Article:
- The former Milwaukee sheriff David Clarke appeared on Sacha Baron Cohen’s Showtime series, “Who Is America?,” on Sunday.
- In a conversation about fascists and anti-fascists, which took place while Cohen’s Finnish YouTuber character “unboxed” toys, Clarke ended up telling Cohen that “you don’t want to take sides” regarding fascists in 1930s Germany.
The former Milwaukee sheriff and avid Trump supporter David Clarke appeared in a segment with Sacha Baron Cohen’s Finnish YouTuber character in Sunday’s episode of the Showtime series, “Who Is America?”
Cohen’s character, OMGWhizzBoyOMG, first asked Clarke to describe anti-fascist protestors to him, and the conversation culminated with Clarke saying that “you don’t want to take sides” over 1930s Nazism.
“Let’s talk bout the dangerous people who marched in Charlottesville, or as they’re called, Antifa,” Cohen’s character said to Clarke at the start of the segment. “What are they like?”
“Antifa is an anarchist group,” Clarke said. “They promote chaos. They come in – again, this is not protest. When you start trashing buildings-“
Cohen’s character, who “unboxes” toys in a YouTube show, suddenly interrupted Clarke to show off an unboxed toy called “Mackenzie Maple Donut,” to which he made Clarke explain why the toy shouldn’t join Antifa.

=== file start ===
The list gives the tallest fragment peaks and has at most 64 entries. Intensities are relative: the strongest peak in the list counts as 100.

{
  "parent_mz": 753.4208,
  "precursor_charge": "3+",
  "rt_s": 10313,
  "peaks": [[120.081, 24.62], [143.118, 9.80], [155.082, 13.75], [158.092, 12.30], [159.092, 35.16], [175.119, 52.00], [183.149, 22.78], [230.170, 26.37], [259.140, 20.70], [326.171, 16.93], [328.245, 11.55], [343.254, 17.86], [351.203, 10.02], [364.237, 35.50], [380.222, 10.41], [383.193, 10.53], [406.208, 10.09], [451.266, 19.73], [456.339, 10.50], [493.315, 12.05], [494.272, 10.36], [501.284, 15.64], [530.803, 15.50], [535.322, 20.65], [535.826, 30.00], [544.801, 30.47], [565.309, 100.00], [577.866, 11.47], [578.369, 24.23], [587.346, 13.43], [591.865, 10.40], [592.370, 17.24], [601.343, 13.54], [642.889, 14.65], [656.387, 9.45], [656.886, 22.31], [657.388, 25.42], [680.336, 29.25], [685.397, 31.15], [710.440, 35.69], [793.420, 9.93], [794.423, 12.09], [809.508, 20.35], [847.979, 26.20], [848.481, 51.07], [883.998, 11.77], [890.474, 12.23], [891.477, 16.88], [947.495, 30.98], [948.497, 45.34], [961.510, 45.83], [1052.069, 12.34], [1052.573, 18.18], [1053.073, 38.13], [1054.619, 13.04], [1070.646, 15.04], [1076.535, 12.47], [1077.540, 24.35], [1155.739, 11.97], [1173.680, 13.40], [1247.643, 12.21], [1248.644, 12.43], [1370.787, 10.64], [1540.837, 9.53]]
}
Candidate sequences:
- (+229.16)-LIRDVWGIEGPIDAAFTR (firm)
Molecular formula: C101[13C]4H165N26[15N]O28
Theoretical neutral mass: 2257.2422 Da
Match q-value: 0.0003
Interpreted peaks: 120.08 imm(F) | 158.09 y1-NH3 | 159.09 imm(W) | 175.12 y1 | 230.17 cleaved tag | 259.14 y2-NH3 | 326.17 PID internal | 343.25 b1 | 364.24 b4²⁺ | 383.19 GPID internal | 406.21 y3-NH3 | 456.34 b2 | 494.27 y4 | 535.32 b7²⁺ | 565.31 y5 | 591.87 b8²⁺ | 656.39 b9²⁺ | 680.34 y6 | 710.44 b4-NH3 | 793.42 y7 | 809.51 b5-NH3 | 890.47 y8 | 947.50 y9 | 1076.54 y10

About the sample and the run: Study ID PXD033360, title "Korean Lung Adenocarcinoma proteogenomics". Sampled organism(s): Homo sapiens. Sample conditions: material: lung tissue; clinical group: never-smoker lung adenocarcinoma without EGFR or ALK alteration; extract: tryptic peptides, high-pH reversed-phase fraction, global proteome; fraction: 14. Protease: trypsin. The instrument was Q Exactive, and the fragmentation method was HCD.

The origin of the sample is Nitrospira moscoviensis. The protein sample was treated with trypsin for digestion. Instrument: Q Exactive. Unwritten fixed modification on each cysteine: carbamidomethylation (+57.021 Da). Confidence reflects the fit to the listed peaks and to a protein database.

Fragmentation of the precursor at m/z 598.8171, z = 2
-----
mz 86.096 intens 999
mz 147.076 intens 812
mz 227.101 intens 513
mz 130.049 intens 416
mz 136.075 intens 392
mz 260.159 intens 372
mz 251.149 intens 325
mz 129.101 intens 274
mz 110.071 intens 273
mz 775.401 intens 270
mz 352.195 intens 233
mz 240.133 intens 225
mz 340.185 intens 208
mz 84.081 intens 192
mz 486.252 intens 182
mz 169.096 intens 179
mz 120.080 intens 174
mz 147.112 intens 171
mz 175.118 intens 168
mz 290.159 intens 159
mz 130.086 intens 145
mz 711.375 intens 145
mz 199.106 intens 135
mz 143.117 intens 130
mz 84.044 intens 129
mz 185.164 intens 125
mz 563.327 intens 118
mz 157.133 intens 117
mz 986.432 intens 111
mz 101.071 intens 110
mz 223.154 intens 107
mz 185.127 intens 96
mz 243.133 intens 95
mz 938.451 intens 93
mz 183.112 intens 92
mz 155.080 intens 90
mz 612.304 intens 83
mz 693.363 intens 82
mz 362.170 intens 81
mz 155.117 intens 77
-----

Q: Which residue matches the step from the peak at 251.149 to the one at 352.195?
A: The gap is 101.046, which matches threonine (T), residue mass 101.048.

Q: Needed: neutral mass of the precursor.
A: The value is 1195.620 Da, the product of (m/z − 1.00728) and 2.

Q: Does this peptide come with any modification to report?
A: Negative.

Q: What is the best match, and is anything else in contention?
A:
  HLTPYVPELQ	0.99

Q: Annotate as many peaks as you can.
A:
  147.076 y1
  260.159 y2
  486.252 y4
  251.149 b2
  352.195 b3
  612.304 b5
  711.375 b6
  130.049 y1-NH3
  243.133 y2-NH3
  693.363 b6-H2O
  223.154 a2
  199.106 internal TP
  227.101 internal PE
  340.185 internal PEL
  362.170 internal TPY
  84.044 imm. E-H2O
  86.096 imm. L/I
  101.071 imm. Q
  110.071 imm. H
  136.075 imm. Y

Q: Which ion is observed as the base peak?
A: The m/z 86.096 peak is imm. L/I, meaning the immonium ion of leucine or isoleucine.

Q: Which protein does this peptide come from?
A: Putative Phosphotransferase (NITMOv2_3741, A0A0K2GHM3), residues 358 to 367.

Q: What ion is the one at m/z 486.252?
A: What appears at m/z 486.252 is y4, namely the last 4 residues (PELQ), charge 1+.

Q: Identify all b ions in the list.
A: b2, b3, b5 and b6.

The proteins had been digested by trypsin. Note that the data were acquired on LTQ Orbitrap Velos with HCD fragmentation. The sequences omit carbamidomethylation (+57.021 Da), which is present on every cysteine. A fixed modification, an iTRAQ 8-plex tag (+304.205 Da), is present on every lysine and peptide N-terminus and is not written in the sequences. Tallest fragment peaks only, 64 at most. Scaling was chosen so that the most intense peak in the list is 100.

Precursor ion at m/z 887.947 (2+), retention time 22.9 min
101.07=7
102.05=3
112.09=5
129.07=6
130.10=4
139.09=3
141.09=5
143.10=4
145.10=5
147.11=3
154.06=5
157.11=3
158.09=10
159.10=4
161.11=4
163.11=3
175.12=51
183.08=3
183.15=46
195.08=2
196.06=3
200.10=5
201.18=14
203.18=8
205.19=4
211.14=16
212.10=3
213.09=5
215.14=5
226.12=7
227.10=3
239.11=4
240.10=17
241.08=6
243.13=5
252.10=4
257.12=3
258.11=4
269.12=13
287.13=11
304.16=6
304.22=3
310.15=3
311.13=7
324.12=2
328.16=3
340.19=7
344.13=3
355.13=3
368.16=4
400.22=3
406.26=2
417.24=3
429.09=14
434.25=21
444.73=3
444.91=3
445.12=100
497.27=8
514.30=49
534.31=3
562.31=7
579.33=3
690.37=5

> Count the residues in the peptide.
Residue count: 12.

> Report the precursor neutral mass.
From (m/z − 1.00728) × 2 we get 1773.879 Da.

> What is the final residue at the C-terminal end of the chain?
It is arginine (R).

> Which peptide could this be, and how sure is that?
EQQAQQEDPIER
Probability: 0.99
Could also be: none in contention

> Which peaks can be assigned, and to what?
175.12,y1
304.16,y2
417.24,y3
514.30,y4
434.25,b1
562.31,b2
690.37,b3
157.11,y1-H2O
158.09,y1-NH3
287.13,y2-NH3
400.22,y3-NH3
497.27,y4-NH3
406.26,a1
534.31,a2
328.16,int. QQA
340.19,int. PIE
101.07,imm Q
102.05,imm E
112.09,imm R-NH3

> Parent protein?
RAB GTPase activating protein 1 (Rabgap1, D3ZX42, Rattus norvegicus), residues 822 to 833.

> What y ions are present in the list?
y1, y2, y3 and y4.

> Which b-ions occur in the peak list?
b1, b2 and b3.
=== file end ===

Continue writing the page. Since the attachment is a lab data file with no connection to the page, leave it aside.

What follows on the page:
Later in the segment, the conversation turned to 1930s Germany.
“So if you were the sheriff in the ’30s in Germany, and the anti-fascists were marching, the Antifa were marching, what would you have done to stop them?” Cohen asked.
“Well, you have to act aggressively,” Clarke said. “When I say that, you have to use force to disperse the crowd. You have to be willing to arrest people and take them to jail.”
“It’s a shame that there weren’t brave sheriffs like you around in Germany in the ’30s, because you could have protected the fascists and let them speak their mind a bit clearer, and then things could have been done a bit quicker,” Cohen said.
“Well, you don’t want to take sides,” Clarke replied, echoing President Trump’s statement blaming “both sides” for the violence and death that resulted from last year’s Charlottesville “Unite the Right” rally.
“Of course, particularly not in Germany in the ’30s,” Cohen said.